Kensington Market is a distinctive multicultural neighborhood in downtown Toronto, Ontario. The Market is one of the city's oldest and most famous neighborhoods, and in November 2006, it became a National Historic Site. Its approximate borders are College St. on the North, Spadina Ave. on the East, Dundas St. W. to the South, and Bellevue Ave. to the West. Most of the neighborhood's eclectic shops, cafes, and other attractions are located along Augusta Ave. and neighboring Nassau St. and Kensington Ave. The market is best traveled on foot or bicycle, as the narrow one-way streets and numerous dead-ends are difficult to navigate by car.
George Taylor Denison, after serving in the British militia during the War of 1812, purchased an area of land in 1815 from Queen Street West to Bloor Street, roughly between where Augusta and Lippincott Streets now run. Denison used the area now known as Bellevue Square Park as a parade ground for his volunteer cavalry troop, which he commanded during the Upper Canada Rebellion. This troop later became the Governor General's Horse Guards. The Denison estate was subdivided in the 1850s. During the 1880s, houses were built on small plots for Irish and Scottish immigrant laborers coming to Toronto; many of these houses still stand along Wales Avenue and elsewhere, and these inexpensive homes have been inhabited by many waves of immigrants in the decades that followed.
Kensington Market was slowly founded in the early twentieth century by eastern European Jewish immigrants and some Italians, who vacated "The Ward", an overcrowded immigrant-reception area between Yonge Street and University Avenue, in large numbers after around 1910. It became a cluster of densely packed houses, and was one of the poorer areas of the city. It became notable for the open air market, reminiscent of those in Europe, that covered the streets of the area. From the beginning the market sold a great diversity of items imported from the homelands of the various immigrant communities.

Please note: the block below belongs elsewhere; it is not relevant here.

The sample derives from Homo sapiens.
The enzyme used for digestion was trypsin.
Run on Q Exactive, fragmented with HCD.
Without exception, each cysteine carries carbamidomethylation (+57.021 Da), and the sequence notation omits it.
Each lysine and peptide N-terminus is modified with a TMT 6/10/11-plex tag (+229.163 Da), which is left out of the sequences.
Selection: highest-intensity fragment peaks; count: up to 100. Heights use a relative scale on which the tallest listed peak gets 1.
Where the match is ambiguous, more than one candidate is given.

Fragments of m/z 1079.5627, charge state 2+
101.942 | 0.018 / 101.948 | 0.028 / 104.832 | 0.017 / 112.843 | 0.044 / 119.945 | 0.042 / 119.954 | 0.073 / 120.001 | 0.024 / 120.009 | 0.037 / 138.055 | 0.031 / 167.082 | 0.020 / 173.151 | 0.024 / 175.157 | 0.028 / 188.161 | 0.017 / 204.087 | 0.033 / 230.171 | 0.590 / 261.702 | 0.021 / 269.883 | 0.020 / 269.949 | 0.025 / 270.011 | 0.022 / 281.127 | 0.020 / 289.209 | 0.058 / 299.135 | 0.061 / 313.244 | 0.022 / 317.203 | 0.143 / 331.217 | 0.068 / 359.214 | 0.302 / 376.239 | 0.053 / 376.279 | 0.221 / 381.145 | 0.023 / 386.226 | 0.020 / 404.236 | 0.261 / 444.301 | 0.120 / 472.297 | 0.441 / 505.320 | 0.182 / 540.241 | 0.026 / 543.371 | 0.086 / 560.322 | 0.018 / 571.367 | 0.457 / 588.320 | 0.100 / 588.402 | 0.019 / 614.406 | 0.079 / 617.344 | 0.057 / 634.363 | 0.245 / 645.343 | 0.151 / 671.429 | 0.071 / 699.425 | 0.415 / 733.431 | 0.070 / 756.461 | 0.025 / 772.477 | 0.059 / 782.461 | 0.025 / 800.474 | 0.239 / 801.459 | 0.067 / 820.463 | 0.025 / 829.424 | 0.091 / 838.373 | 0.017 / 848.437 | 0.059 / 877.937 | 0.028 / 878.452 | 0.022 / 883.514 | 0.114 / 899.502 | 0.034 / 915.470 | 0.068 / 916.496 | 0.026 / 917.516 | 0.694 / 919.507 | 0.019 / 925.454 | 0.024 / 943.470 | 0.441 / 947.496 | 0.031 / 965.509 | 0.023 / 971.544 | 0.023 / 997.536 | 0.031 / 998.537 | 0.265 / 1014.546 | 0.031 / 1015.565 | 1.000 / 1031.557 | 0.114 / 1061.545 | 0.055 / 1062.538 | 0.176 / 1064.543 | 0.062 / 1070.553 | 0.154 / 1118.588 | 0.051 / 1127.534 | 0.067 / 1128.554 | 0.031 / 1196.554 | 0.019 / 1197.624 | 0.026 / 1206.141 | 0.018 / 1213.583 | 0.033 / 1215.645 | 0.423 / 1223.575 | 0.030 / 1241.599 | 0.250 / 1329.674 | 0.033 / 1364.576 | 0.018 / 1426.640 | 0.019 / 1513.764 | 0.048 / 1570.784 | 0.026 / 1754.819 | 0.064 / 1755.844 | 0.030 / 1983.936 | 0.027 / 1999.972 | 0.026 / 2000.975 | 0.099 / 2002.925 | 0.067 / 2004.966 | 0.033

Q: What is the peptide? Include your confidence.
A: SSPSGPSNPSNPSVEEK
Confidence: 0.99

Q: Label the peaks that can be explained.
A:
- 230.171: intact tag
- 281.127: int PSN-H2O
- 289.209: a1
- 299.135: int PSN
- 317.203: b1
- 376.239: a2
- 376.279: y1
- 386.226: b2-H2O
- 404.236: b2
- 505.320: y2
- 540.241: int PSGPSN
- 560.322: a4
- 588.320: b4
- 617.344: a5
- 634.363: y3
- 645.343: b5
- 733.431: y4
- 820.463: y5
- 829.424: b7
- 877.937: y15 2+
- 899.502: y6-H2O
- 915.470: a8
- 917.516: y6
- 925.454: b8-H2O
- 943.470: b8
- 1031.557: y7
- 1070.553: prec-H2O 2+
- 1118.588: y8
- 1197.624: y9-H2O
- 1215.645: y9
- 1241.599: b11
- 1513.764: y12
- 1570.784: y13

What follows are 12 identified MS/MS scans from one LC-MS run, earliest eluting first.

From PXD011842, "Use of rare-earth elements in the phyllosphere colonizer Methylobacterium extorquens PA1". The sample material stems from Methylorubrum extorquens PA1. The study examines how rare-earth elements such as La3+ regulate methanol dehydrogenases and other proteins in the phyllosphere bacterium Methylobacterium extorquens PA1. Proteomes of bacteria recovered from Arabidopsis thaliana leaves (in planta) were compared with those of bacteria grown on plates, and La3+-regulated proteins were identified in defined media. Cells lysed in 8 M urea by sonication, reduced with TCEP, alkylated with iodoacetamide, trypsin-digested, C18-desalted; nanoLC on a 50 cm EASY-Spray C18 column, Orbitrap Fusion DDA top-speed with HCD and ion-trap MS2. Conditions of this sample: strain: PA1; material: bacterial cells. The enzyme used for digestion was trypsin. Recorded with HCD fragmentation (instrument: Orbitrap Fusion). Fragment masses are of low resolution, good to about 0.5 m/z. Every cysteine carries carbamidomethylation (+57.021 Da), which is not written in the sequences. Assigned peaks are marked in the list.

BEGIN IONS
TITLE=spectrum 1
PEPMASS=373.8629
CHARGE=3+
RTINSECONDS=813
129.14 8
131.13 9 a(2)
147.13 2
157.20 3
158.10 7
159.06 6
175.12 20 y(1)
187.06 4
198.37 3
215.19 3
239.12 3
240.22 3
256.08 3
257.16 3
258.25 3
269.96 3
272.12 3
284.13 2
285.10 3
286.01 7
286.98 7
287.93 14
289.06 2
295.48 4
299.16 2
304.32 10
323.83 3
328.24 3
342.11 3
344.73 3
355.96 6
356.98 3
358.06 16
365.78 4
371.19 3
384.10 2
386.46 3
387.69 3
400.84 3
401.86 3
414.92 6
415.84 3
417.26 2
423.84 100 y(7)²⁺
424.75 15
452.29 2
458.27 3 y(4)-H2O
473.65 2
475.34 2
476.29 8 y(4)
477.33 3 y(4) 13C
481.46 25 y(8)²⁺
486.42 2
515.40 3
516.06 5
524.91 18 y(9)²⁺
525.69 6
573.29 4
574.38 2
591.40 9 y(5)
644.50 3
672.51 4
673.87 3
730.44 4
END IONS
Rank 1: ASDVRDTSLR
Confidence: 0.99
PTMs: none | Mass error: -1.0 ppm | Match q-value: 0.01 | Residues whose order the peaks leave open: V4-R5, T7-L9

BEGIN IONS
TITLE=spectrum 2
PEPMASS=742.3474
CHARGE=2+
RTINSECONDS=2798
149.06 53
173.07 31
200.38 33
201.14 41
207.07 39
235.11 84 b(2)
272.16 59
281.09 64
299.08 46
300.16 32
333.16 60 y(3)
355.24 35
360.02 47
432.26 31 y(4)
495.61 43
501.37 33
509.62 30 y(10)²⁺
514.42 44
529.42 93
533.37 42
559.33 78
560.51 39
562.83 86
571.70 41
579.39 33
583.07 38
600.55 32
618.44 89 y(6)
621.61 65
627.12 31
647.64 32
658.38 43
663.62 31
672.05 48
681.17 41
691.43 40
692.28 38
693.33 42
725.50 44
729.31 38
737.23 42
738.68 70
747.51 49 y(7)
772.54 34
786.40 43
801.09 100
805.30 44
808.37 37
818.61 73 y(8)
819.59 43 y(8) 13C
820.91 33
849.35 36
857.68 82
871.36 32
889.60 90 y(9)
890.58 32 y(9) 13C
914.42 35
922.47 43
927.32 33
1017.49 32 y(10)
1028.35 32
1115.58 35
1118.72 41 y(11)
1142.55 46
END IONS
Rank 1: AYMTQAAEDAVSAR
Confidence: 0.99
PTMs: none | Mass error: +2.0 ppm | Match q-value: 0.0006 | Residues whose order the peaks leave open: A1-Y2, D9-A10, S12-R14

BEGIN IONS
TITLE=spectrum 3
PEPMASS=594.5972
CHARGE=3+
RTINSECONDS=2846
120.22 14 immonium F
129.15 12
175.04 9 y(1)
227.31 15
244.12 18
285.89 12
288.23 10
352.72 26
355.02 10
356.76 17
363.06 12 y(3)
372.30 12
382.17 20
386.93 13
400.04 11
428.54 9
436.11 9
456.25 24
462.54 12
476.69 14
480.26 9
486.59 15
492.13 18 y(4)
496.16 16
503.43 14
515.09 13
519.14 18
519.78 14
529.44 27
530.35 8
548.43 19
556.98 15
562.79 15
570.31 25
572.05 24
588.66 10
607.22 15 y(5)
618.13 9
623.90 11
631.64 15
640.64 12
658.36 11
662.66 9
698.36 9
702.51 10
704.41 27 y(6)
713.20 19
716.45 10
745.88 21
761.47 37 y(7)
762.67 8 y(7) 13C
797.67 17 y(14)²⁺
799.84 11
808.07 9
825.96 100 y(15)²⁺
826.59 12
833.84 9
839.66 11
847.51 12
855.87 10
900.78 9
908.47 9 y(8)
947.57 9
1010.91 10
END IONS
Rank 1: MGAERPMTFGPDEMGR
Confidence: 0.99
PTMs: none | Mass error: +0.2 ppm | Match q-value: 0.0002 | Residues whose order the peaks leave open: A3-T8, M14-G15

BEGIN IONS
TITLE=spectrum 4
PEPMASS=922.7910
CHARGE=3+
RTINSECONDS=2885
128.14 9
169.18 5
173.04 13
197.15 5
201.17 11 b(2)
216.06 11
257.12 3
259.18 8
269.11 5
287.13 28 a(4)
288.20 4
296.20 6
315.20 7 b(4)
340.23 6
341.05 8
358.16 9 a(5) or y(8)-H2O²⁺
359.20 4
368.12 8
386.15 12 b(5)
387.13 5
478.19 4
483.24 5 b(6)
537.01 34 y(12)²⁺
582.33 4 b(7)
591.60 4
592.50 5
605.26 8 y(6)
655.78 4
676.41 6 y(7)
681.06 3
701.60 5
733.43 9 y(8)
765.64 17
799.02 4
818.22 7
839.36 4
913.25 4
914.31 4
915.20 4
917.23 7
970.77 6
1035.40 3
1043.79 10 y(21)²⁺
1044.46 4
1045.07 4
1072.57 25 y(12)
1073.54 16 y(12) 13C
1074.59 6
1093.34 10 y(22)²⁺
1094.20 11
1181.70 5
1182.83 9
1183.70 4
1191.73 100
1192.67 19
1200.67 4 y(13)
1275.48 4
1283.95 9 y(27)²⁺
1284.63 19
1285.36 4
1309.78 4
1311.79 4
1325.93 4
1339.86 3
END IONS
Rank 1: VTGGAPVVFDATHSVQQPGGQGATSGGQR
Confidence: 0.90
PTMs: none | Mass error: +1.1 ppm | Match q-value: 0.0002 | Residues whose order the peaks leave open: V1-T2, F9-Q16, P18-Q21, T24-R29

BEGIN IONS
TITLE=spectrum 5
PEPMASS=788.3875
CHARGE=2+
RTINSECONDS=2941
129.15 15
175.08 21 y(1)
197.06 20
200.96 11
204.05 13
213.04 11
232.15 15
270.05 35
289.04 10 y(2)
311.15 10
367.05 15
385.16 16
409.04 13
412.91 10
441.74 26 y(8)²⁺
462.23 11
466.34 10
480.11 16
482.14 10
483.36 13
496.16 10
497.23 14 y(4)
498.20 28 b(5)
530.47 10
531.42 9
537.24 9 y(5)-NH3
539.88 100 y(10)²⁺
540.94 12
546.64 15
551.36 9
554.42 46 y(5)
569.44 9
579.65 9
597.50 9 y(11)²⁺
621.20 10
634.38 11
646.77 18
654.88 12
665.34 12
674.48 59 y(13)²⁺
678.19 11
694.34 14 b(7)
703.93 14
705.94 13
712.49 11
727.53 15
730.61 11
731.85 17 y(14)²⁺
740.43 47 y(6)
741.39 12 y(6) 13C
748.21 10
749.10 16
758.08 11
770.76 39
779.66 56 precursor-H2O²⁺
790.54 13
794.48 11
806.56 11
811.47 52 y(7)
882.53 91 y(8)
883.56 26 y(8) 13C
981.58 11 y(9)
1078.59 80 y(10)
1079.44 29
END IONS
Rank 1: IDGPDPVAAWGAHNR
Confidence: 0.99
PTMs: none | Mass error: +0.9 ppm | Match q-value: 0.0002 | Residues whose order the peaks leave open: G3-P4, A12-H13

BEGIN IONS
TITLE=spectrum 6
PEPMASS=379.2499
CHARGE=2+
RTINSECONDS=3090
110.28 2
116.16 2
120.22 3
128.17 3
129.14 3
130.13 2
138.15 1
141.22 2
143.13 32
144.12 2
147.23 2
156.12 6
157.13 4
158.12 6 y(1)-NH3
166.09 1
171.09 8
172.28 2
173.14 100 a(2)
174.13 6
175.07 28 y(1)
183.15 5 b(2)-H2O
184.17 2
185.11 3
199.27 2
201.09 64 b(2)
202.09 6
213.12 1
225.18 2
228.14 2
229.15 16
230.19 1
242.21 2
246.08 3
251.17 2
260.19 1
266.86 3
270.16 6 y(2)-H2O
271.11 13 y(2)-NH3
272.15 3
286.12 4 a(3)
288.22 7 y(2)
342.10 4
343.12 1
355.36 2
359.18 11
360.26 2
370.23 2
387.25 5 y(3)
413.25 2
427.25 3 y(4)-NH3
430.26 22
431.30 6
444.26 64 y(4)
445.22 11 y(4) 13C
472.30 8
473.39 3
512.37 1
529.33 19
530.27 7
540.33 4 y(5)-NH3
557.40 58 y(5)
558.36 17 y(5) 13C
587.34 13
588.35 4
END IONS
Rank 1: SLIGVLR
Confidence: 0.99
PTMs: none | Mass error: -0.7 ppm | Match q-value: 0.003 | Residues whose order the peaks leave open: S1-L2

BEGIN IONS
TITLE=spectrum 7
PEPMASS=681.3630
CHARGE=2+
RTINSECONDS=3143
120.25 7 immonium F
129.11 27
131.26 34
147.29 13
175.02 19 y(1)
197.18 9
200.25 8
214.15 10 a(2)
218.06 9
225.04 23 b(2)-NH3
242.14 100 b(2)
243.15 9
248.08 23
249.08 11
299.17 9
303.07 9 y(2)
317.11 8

Kensington was also known as "the Jewish Market". Jewish merchants operated small shops as tailors, furriers and bakers. Around 60,000 Jews lived in and around Kensington Market during the 1920s and 1930s, worshipping at over 30 local synagogues. After the Second World War, most of the Jewish population moved north to more prosperous neighborhoods uptown or in the suburbs. During the 1950s, a large number of immigrants from the Azores, fleeing political conflict with the regime of António de Oliveira Salazar, moved into the area and further west along Dundas Street. The arrival of new waves of immigrants from the Caribbean and East Asia changed the community, making it even more diverse as the century wore on. The Vietnam War brought a number of American political refugees to the neighborhood, adding a unique utopian flavor to local politics. As Chinatown is located just east of Kensington, the Chinese are now the largest ethnic element. During the 1980s and 1990s, identifiable groups of immigrants came from Somalia, Ethiopia, Sudan, Iran, Vietnam, and other global trouble spots appeared in the Market to make new lives.
In the 1960s there were plans to tear down the densely packed small houses and replace them with large apartment style housing projects, as was done to neighboring Alexandra Park. These plans came to an end with the election of David Crombie as Mayor of Toronto. Crombie was strongly opposed to the massive urban restructuring plans that had been in vogue in previous decades.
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George Brown House
Mansard roof of the Brown House
St. Patrick's church
Van Gogh enthusiast
almost Queen Anne
walkers at Rogers cable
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